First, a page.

Saint Petersburg is gorgeous. It is so underrepresented in guides and online blogs, due to onerous Russian visa regulations, but it is the most unique city I ever visited. Saint Petersburg has everything: beautiful water canals, impressive architecture, rich history, authentic food, delicious coffee, friendly locals, convenient transportation and well planned infrastructure. While two years ago navigating Saint Petersburg without a guide equaled to a suicide, right now it is a modern tourist friendly city with innumerable things to see and do. Being so easy to navigate for English speaking people, Saint Petersburg provides great entry point to Russia, where you can get accommodated with language and culture before you set off to explore some less developed parts of the country.
In three days you will only be able to scratch the surface of the city, but that would be enough to cover must see sights.
Main avenue and one of the best known streets in Russia. The facades of the buildings are so breathtakingly beautiful that tourists can’t help but stop in the middle of the busy street in awe and admiration. Also great people watching spot with hundreds stunning russian girls trotting the street in their high heels.
The Church of the Savior on Blood
Even though Russia is filled with all sorts of churches, once tourists visit The Church of the Savior on Blood it remains the most magnificent and favorite site of all. The square in front of the church is always crowded with long lines for the tickets to get inside the church. The Church derives its name from the event of assassination of Emperor Alexander II, who was wounded on this site and consequently died.
State Hermitage Museum and Winter Palace
This overly embellished with gold and decorative items building is located on one of the widest squares in the city and instantly catches attention. It is one of the largest and oldest museums in the world and hosts extensive collection of history and art pieces
St. Isaac’s Cathedral
Another impressive Saint Petersburg church. It is famous for its golden dome, that you can climb to enjoy the view of the city. I’ve heard the view is overrated, nevertheless the church exterior and interior are worth checking out.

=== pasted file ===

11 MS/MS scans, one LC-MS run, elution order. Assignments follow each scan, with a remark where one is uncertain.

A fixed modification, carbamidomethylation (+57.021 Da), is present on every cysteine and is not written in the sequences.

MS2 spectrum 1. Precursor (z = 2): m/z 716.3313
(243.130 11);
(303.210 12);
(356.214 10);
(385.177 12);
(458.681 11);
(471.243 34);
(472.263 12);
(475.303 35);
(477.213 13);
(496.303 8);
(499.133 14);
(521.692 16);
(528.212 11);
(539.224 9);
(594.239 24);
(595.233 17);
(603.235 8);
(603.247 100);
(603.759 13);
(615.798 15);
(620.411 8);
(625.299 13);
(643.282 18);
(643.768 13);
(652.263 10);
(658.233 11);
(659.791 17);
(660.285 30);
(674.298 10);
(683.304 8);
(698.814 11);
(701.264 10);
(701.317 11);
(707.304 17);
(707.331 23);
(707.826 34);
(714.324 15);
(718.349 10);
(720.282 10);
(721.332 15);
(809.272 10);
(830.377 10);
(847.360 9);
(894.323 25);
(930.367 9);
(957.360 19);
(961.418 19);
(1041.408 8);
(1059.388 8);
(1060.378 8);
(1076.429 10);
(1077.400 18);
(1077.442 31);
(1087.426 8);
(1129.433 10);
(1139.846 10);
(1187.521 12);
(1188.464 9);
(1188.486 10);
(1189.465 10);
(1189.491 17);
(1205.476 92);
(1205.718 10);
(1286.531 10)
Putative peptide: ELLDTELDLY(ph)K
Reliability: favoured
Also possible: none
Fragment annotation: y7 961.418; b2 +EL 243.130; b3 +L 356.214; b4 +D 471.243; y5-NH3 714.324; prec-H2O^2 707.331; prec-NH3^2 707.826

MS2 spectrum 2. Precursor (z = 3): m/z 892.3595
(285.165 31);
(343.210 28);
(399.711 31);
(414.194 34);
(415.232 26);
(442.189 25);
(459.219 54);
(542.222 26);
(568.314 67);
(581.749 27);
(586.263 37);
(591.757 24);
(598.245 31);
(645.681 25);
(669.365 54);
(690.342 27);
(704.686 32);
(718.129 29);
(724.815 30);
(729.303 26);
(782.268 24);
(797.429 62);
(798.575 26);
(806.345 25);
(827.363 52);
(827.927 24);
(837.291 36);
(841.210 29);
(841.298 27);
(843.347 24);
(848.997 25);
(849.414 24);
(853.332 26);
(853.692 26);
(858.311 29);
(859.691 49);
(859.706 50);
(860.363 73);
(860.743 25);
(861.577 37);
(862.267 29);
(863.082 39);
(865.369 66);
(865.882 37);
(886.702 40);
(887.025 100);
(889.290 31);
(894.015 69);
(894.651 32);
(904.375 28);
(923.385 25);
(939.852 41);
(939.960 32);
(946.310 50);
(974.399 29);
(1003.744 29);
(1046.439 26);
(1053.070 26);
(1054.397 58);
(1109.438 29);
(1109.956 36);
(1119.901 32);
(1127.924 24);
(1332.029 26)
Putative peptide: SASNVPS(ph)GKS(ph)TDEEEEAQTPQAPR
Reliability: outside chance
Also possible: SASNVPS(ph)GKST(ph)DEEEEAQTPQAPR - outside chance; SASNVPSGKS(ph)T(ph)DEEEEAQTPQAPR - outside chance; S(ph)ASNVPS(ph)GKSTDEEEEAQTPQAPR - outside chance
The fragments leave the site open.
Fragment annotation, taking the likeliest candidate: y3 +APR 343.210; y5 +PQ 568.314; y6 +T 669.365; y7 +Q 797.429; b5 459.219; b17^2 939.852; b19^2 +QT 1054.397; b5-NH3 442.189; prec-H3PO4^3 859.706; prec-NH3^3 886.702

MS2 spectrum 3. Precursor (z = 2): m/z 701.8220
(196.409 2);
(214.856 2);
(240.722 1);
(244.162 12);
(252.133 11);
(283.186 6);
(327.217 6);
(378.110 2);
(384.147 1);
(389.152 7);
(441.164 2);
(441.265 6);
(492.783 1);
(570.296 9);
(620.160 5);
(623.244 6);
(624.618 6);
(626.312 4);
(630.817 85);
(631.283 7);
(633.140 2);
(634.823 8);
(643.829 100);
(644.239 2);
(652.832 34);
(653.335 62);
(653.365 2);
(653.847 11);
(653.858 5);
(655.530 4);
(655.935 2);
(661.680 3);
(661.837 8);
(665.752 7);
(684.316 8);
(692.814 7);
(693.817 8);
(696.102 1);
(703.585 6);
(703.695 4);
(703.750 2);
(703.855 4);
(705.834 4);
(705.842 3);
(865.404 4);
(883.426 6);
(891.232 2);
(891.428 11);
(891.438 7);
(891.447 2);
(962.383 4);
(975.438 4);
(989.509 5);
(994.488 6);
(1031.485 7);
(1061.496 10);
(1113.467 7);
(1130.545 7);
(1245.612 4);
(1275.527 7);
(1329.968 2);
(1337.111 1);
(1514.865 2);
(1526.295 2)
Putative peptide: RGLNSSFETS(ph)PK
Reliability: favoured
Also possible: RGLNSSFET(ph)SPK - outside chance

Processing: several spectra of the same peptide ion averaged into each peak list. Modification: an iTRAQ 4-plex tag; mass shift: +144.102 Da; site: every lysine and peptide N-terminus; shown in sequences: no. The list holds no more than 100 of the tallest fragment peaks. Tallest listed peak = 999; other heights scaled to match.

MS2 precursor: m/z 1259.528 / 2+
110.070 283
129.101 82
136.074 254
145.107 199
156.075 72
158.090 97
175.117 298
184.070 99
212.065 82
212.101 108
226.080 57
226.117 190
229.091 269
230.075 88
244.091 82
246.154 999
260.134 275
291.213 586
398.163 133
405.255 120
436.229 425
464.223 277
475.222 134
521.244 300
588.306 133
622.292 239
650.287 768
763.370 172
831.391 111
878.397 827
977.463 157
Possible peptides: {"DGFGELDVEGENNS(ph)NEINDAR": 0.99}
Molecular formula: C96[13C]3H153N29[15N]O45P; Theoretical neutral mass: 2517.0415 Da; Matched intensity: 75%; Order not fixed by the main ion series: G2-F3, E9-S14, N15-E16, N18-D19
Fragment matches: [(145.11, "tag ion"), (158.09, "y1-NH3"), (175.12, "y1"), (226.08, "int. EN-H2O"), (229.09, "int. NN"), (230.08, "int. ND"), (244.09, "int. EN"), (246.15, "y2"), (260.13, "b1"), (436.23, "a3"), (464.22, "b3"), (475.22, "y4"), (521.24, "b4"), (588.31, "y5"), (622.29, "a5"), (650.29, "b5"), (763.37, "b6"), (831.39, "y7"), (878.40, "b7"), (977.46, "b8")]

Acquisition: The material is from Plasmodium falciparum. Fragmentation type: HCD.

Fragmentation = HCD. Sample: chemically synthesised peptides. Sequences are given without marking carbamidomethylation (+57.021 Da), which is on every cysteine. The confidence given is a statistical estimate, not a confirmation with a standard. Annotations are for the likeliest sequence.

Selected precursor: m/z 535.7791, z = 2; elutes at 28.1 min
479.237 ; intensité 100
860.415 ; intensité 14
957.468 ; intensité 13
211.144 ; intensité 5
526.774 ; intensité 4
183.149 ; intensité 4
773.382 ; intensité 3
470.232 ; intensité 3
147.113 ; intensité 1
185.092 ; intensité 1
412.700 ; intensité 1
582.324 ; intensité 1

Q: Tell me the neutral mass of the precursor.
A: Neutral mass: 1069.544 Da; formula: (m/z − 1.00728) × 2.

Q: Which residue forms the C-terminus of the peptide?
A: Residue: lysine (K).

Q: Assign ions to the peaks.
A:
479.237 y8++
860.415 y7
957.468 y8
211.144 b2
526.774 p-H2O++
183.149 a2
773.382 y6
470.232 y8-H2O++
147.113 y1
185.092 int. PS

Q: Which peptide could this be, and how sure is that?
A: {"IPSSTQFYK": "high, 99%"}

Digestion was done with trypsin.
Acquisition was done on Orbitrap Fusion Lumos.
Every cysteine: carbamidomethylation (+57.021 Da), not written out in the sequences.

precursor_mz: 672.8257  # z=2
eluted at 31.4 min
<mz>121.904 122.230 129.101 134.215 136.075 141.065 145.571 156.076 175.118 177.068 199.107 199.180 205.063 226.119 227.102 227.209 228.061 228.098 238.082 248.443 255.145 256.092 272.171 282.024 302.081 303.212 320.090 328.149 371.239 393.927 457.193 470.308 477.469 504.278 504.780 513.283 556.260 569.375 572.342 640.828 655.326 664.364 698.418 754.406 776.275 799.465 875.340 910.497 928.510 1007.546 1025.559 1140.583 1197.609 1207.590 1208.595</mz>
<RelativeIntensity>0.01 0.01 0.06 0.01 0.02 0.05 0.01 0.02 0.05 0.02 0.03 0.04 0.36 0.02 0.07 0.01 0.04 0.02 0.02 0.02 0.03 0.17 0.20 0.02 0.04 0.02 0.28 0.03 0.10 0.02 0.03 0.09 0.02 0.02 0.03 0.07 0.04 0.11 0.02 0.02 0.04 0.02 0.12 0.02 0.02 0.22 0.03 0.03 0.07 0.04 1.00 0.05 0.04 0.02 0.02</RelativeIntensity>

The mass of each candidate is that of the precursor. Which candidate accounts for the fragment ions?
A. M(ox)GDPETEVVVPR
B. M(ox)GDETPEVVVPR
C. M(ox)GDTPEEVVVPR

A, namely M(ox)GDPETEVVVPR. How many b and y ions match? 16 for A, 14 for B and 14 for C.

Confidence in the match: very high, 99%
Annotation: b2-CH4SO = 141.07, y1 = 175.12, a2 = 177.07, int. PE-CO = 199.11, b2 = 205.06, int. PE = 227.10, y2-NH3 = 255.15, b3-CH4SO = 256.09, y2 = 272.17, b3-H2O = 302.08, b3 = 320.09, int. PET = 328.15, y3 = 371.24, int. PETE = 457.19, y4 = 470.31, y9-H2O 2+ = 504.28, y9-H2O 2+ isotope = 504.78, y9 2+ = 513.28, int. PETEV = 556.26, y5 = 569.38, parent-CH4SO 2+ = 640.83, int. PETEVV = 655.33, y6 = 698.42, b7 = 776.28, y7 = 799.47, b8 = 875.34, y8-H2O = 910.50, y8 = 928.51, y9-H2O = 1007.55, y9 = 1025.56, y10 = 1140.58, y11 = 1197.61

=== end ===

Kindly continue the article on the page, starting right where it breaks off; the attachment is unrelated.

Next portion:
Take a day off from the crowds and visit the Russian Versailles – the palace, that was founded by Peter the Great as a summer residence and that the Tsar used on his way coming and going from Europe. The palace is surrounded by enormous park with occasional fountains and arbors. The tour in the palace and gardens will take up to 4 hours.
The famous opening of the bridges is an event that draws hundreds of locals and tourists everyday from the spring to fall. The bridges are too low for the passing ships so they have to be opened and lifted which is an entertainment as well as a burden for the city’s authorities. Bridges are lit in the night and open at different times with earliest slot at 1.25 am. It is a spectacular scene especially in the middle of northern nights, when it does not get dark almost whole night.
Fontanka River Walk
It is just a nice and relaxing walk along the promenade of Fontanka river, which provides extraordinary views of buildings and palaces, many of which are of historical and cultural significance.
Peter and Paul Fortress
Historically the city was founded here, when Peter the Great ordered to build a fortress to protect the city from Swedish attacks, however it was never used for its initial purpose. Despite its popularity with tourists it is a charming and secluded spot and the view of Peter and Paul Cathedral on the main square is truly astounding.
Cabin of Peter the Great
The typical small Russian wooden house that was built for Peter the Great when Saint Petersburg’s was not more than a bunch of interconnected villages. This cute little house represents another, simple, side of Russia, hidden behind powerful grand palaces and excessively ornate churches.
Russian cruiser known for making the blank shot, that served a signal for Winter Palace assault during October Revolution. Now it hosts Russian naval history museum. Surprisingly, it is still manned by an active ship crew and is planned to be recommissioned as a flagship of Russian Navy in future.
PLACES TO EAT AND DRINK
Jack & Chan – asian cuisine in Brooklyn-like hipsterish setting. Pad Thai is surprisingly good, portions are large and everything is delicious apart from dill, that Russians tend to add to every dish.
Chainaya Lozhka – cheap, yet authentic Russian fast food chain, serving blinis (Russian pancakes) with all sorts of staffings. Might taste a bit strange for a westerner since they put meats and sour cream into sweet pancakes.
Bekitser – Israeli street food joint/bar, friendly hospitable atmosphere, great customer service and good quality/price ratio, Perfect place to chill with one of the cocktails from the menu.
Rudy’s Coffee To Go – best coffee I’ve tasted so far in Russia. The shop occupies tiniest corner of the street and can easily be left unnoticed. Don’t miss it though, it is close to Fontanka River so a stroll along peaceful river embankment.with Rudy’s coffee in hand is a must.
Peter and Paul Cathedral
The view on Hermitage Museum